Thursday, January 22, 2009

From Small Things Big Things One Day Come

This is a very short story. After all that's happened I am amazed at days when I am fully alive here on the blue planet. In Buddhism the experience of loving fully without attachment is called metta. The word has so many near misses when translated to English, by turns suggesting unconditional loving kindness, good will, friendship, non-violence, unbridled warmth for others and self.

In even a long life, it can take forever to cultivate metta. I owe my understanding of it to E--, who appeared one night in response to a selfish online ad I placed after months of sober living. Our rules were simple, though I complicated them at every turn. But staying as present as possible was a challenge for two lovers who were addicted to self-erasure.

One night, E-- came by very late, rang the buzzer to my apartment building, and I let her in, then waited in the darkened bedroom, my giddy heart pounding. But she came in my room as a total stranger, dark with brooding. We lay together in bed, separated by thought, and I rummaged my mind for the clue to what I could have possibly done wrong.

Suddenly she bolted from bed and pulled on her clothes. I was disappointed...frightened. But she smiled, kissed my forehead, and said, "Let's try this again."

She went out of the apartment and I could hear the elevator going down to the lobby. Moments later, my phone rang as E-- buzzed me. I heard the elevator rising, my front door opening, and in the darkness of my room my lover came back to me. I felt her hair on my face in the dark and as I opened my eyes, I saw her smiling above me.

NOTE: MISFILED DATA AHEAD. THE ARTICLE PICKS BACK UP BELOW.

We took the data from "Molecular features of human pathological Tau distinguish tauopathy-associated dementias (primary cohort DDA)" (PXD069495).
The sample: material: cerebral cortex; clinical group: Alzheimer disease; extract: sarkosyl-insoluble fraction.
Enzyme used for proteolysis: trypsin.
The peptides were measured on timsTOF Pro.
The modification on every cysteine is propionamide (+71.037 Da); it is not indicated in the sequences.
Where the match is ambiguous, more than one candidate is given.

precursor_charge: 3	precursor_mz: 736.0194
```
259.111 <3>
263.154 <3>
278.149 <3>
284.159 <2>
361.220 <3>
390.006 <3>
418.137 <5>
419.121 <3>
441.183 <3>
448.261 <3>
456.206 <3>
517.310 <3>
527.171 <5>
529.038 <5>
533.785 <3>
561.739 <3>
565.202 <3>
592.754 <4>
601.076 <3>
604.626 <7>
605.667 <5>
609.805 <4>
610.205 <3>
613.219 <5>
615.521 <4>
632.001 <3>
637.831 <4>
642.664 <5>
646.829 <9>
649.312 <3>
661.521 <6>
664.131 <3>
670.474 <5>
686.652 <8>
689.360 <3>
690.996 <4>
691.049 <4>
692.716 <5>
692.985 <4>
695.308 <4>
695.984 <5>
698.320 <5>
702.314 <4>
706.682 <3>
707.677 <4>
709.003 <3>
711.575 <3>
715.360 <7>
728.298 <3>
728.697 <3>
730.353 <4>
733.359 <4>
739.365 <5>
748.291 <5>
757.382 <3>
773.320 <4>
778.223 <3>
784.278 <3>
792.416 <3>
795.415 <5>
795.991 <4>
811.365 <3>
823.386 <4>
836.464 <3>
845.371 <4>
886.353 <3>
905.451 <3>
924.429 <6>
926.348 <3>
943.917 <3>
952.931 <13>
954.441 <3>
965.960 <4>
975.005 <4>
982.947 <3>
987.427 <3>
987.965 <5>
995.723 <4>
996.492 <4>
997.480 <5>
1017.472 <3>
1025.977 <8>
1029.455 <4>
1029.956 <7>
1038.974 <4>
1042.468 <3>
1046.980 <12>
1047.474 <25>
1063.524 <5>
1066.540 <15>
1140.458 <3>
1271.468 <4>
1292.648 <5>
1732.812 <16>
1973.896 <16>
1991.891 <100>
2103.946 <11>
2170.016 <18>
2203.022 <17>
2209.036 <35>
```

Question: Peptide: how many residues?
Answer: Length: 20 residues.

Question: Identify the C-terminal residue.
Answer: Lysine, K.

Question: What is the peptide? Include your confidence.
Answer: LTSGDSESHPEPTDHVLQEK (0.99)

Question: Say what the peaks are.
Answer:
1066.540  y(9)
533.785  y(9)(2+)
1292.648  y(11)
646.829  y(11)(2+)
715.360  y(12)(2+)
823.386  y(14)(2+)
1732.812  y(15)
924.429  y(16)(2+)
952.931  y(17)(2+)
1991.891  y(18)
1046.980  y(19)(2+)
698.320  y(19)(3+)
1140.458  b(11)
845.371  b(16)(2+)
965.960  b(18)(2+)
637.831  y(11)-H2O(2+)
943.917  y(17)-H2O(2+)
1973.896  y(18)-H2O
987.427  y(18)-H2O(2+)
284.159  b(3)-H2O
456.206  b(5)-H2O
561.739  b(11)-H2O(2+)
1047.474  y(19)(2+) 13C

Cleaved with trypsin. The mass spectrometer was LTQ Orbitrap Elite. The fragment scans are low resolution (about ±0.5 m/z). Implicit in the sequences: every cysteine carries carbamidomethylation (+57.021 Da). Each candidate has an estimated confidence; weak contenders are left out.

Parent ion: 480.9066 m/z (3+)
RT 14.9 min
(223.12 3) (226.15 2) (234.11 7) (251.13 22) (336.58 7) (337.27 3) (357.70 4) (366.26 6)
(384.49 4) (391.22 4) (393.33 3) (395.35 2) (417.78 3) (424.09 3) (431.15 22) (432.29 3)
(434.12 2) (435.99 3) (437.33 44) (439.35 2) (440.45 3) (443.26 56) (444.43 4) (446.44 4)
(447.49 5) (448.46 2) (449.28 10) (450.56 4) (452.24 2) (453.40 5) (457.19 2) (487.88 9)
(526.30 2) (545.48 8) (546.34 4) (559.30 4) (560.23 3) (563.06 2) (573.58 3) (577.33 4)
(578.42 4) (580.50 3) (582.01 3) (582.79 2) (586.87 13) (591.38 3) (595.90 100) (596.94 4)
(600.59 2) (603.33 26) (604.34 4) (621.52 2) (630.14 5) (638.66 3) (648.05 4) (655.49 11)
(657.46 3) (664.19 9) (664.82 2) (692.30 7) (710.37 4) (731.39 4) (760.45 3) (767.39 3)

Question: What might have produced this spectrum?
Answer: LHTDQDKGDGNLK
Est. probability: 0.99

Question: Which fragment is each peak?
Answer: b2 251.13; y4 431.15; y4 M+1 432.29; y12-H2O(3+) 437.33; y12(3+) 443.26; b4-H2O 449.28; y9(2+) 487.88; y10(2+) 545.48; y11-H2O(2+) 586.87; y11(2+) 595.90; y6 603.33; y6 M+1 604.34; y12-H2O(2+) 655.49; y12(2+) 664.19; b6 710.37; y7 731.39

We went on through the winter and into spring. Months later, she seemed distracted again. And one night, after we went dancing, she broke into tears and said she could no longer love me.

I was devastated. Pulled angrily to the side of the road. We were miles from the nearest town. I said some angry things. Then a highway patrol car pulled up and the officer came to see why we were stopped.

I put on my stone face, said all was well, and drove E--- home. I followed her into her living room, thanked her for all that she had given me, and drove off. I wish I could say that it was what I wanted, or what my mind was telling me to do, how I could make something awful immediately worse, but I found myself automatically doing something quite against my nature.

When I wrote E--- recently to tell her that I had discovered Buddhism -- a practice she had been following for years -- she was delighted. She told me that the evening we parted her heart had simply been exhausted. She signed her email, "much metta." I think of that some days when I sit and try to quiet my mind. I remember that I can change my trajectory at any time by stepping out, taking the elevator down, then buzzing myself back in.

Not long ago E-- took a research position on the plains of eastern Montana. It's raw and cold there and I know about deep cold. I still had my rabbit-fur hat from my days in the heart of Alaska. I dug it out of a crate in a storage locker and packed it in a shipping box. The chinstrap is broken, the ear-flaps hang loose, and some of the fur is falling out. But I know you are a whiz with a needle and thread.

Stay warm.

1 comment:

tangobaby said...

I wish I had read this post in the morning...

I would like to go outside and start my day over again with myself but I think I will save that idea for tomorrow, if needed.

Lovely story.